It’s 1959, and young Christopher Nix, just turned four, has moved to Florida with his family. His father, Luke, has plans to open Dogland, a tourist attraction and zoo starring over a hundred different breeds of dogs, everything from Irish wolfhounds to poodles, from Dobermans to bulldogs, from basenjis to beagles. His mother, Susan, will operate the restaurant and gift shop. His little sister, ‘Little Bit’ and his little brother, ‘Digger’ will help out as best they can. It’s a new start for the Nix family, a new set of surroundings, a new community, and a whold new world.
It’s 1959, and racial tension is at a high, Jim Crow laws still in effect down in the South in places, and segregation the sort of issue to turn a community against itself. The Klan meets at night, the old white guard finding brotherhood in their hatred and bigotry. The world is changing rapidly, and the Nix family is caught in the middle. For Luke Nix is a just and fair man, who regards blacks as equals, who hires them at the same wages he would whites, and preaches tolerance to his impressionable, intelligent children. He hires on Ethorne Hawkins as the cook, and the rest of Ethorne’s family in other capacities: handymen, tour guides, waitress, so that black and white work togethe in an area where that sort of thing is still an issue.
Little do they know that this sort of tolerance will have a deadly cost somewhere down the road.
It’s 1959, and Christopher Nix is four, going on five, and the story of Dogland is told through his perceptions, the odd ways of adults filtered through a child’s understanding. His sense of wonder permeates the story and sets the tone. It’s a time of growth and discovery in a period of instability and change. He’ll learn a lot about the world as he grows up. About religion and politics, atheism and segregation, people and society.
Dogland opens, and Christopher suspects, but never knows for certain, that not everyone he knows is entirely normal. Certainly, the tourists who pass through have secrets and stories to tell. In hindsight, and through our guise as readers, we can perhaps place more meaning to the identities of the colorful cast that Christopher can. Who exactly are Joe and Mary, the wandering couple who travel by horse-drawn wagon? What role does Nick Lumiere, lawyer and manipulator play in all this? What sorrows do Artie Drake, real estate agent, and his daughter Gwenny hide? What power does the ancient Heart Tree hold deep in its roots? And is there more to Maggie DeLyon and her Fountain of Youth motel than meets the eye? Who exactly is Jimmy Tepes, teenager-at-large? Like Neil Gaiman’s American Gods, the people and beings that walk among us may not be ordinary, but they’re not entirely legends either. Shetterly cleverly filters these encounters through Christopher’s experiences, so that even after finishing the book, we’re left to make our own conclusions. Are they really Joseph and Mary, Lucifer, King Arthur, a quartet of Asgardian dieties, Yggsdrasil the World Tree, and the Holy Grail, or are they merely allegorical representations?
The supernatural runs through this book on such a subtle, well-veiled, merely-hinted level that even at its most fantastic, it’s but a shadow cast by the true magic: that of childhood’s wonder. As the years progress, Christopher turns five, six, seven, goes into kindergarten, first grade, second grade. Against the backdrop of the Vietnam War, the Cuban Missile Crisis, the advent of color television, the introduction of Marvel Comics, and the effort to promote segregation, Christopher struggles to find his own place in the universe, his own viewpoint on God, and the reason things are as they are.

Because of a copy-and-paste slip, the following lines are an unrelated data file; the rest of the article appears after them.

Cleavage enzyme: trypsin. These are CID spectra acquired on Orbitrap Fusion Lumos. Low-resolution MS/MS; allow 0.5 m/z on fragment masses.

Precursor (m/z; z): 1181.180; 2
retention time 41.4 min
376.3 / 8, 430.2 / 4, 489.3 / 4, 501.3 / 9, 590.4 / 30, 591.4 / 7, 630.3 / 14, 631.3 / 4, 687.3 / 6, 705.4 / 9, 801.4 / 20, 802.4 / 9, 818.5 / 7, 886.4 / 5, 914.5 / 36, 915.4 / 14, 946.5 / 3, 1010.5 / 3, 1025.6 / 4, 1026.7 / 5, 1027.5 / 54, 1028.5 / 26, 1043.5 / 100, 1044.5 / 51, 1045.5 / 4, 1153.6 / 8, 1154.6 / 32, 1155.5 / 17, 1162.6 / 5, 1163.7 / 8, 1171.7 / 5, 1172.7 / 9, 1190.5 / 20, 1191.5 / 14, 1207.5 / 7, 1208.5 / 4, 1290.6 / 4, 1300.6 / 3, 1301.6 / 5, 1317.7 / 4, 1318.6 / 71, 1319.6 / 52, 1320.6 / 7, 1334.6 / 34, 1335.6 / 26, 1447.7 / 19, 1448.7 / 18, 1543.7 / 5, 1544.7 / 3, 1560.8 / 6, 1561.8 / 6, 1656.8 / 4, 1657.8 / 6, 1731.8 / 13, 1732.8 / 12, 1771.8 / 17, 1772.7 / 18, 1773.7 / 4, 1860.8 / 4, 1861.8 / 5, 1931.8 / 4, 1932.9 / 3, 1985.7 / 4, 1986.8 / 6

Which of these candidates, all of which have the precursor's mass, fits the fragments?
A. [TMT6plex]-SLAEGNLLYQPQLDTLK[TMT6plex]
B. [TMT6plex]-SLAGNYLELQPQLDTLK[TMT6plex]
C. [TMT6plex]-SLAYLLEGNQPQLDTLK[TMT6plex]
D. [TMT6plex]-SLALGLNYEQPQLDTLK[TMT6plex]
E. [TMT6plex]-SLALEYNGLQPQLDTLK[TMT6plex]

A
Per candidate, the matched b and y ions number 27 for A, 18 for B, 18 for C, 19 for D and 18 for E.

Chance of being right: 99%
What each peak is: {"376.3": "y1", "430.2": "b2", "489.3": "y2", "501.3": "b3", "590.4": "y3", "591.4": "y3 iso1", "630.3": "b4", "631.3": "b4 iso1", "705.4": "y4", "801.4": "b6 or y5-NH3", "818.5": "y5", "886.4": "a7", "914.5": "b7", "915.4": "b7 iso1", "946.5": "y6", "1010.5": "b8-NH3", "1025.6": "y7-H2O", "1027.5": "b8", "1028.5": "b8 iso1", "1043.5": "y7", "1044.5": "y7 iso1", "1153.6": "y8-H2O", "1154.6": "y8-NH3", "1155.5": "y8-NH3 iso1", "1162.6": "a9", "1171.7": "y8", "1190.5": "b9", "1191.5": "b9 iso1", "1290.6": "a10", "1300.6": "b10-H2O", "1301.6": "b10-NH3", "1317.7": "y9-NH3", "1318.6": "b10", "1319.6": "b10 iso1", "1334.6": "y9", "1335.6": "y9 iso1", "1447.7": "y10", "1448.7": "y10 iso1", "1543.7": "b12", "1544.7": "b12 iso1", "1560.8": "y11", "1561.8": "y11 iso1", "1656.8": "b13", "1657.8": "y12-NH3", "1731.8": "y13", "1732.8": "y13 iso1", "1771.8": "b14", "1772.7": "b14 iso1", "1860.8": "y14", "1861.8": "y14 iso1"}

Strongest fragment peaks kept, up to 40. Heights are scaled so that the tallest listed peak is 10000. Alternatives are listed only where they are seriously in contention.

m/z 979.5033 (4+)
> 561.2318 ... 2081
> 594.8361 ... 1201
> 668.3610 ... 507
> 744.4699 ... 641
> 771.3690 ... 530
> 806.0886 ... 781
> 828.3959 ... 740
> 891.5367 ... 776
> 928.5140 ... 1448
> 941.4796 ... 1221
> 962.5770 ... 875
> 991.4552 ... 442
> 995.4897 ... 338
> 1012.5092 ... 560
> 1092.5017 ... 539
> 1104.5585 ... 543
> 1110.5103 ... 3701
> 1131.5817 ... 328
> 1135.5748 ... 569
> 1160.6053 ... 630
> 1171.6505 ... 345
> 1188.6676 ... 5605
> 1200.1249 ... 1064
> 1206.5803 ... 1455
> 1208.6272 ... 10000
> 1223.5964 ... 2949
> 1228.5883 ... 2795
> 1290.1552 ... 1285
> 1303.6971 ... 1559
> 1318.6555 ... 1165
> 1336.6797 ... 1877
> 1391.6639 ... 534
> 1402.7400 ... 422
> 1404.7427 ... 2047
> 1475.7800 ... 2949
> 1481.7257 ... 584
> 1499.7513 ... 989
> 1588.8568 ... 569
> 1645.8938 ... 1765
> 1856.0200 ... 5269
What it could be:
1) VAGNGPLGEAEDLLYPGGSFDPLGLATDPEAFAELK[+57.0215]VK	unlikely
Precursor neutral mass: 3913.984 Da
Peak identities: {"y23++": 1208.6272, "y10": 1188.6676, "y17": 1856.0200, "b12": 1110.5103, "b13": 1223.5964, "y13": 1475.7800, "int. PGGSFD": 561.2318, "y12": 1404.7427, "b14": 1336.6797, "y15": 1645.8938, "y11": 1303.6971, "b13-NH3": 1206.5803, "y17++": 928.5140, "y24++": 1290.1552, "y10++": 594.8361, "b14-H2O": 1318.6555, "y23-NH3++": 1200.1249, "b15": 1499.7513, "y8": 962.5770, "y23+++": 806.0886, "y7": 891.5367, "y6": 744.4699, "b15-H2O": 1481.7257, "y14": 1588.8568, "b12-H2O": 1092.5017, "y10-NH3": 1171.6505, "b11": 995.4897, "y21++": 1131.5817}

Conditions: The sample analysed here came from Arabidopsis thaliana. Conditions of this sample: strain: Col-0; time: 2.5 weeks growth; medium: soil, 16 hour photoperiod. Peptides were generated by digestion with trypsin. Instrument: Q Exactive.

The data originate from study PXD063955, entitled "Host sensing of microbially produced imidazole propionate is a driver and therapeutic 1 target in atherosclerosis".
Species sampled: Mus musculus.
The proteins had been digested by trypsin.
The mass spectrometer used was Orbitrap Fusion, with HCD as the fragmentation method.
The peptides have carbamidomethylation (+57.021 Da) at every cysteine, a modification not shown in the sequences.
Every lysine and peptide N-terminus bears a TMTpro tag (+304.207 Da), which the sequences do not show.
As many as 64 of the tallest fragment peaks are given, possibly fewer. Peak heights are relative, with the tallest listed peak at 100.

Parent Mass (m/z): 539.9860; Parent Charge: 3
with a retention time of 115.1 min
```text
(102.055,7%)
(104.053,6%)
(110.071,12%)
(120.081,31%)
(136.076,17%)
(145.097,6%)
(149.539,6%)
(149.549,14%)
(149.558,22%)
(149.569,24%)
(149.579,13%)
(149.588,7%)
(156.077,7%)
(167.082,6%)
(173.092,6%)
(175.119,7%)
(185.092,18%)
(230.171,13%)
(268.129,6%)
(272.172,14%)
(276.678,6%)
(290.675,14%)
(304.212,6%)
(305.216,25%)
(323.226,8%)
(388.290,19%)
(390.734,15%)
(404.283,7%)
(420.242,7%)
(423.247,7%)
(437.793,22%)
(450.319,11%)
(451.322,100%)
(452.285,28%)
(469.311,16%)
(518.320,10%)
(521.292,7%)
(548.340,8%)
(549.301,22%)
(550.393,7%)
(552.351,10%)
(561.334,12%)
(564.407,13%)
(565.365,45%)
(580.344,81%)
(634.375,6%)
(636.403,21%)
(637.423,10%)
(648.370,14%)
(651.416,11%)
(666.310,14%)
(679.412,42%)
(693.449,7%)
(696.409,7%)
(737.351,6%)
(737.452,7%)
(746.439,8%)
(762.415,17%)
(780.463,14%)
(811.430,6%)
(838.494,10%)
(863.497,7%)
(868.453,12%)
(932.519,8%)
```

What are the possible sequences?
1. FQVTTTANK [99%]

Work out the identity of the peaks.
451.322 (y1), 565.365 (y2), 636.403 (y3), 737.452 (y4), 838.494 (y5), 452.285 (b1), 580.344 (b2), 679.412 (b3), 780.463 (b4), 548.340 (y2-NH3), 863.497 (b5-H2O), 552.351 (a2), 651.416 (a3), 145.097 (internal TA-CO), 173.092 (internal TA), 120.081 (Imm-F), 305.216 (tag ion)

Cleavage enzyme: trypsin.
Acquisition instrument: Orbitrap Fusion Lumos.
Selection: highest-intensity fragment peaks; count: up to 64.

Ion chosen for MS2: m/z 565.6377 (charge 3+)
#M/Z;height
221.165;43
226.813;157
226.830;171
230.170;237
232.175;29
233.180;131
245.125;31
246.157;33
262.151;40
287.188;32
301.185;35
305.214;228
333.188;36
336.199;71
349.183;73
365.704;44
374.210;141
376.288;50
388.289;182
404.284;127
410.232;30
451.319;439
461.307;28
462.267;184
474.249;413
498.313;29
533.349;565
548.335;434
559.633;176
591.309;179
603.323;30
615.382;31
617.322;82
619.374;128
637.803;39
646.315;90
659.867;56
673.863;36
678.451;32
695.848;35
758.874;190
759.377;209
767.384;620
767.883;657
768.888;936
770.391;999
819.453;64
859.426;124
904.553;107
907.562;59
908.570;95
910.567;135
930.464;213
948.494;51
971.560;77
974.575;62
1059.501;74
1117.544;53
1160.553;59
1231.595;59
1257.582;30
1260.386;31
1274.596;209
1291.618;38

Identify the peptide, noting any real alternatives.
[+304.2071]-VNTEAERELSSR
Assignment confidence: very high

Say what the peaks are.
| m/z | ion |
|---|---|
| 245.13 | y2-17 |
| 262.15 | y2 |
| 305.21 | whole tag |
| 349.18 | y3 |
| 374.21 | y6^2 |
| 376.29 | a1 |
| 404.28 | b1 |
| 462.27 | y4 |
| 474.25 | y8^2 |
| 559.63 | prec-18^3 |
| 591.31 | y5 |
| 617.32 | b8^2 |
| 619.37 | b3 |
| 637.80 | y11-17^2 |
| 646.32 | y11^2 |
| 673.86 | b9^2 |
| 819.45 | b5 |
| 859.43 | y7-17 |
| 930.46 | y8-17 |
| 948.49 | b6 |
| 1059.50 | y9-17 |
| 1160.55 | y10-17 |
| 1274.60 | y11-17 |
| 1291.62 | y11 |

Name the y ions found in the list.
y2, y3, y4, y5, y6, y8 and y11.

It all comes to a boil when Luke Nix makes one too many enemies in his quest for justice and equality. It all comes down to an explosive confrontation with the Klan on a dark and portentious night, when the dogs will run free, fire will split the night, and one very good man will make a deal with the Devil to spare an innocent child. In the end, it really is about the choices we make, and the freedom to make those choices, and the knowledge needed to make those choices intelligently.
This is a brilliantly-told story, written with a sharp eye and an authentic voice, and we’re told just as much as Christopher himself knows, and no more. From that, we must decide for ourselves what something truly means. Often-overlooked in favor of his wife, Emma Bull, Will Shetterly is a master storyteller in his own right, whose books, while rare, are always a thoroughly enjoyable treat. Don’t mistake Dogland’s slow buildup and subtle tones for a lack of fantasy and magic, but instead look for magic in even the most commonplace of occurences.
I must confess, though, that while I originally bought this book when it came out over four years ago, it’s taken me until now to get around to reading it. I kept waiting for the right moment and mood, and they just never seemed to come together. But was this book worth the wait? Yes. It was a welcome pleasure to pull it off the shelf at long last, sit down, and lose myself in the coming-of-age story of a boy surrounded by subtle, quiet magics. This one is worth looking for.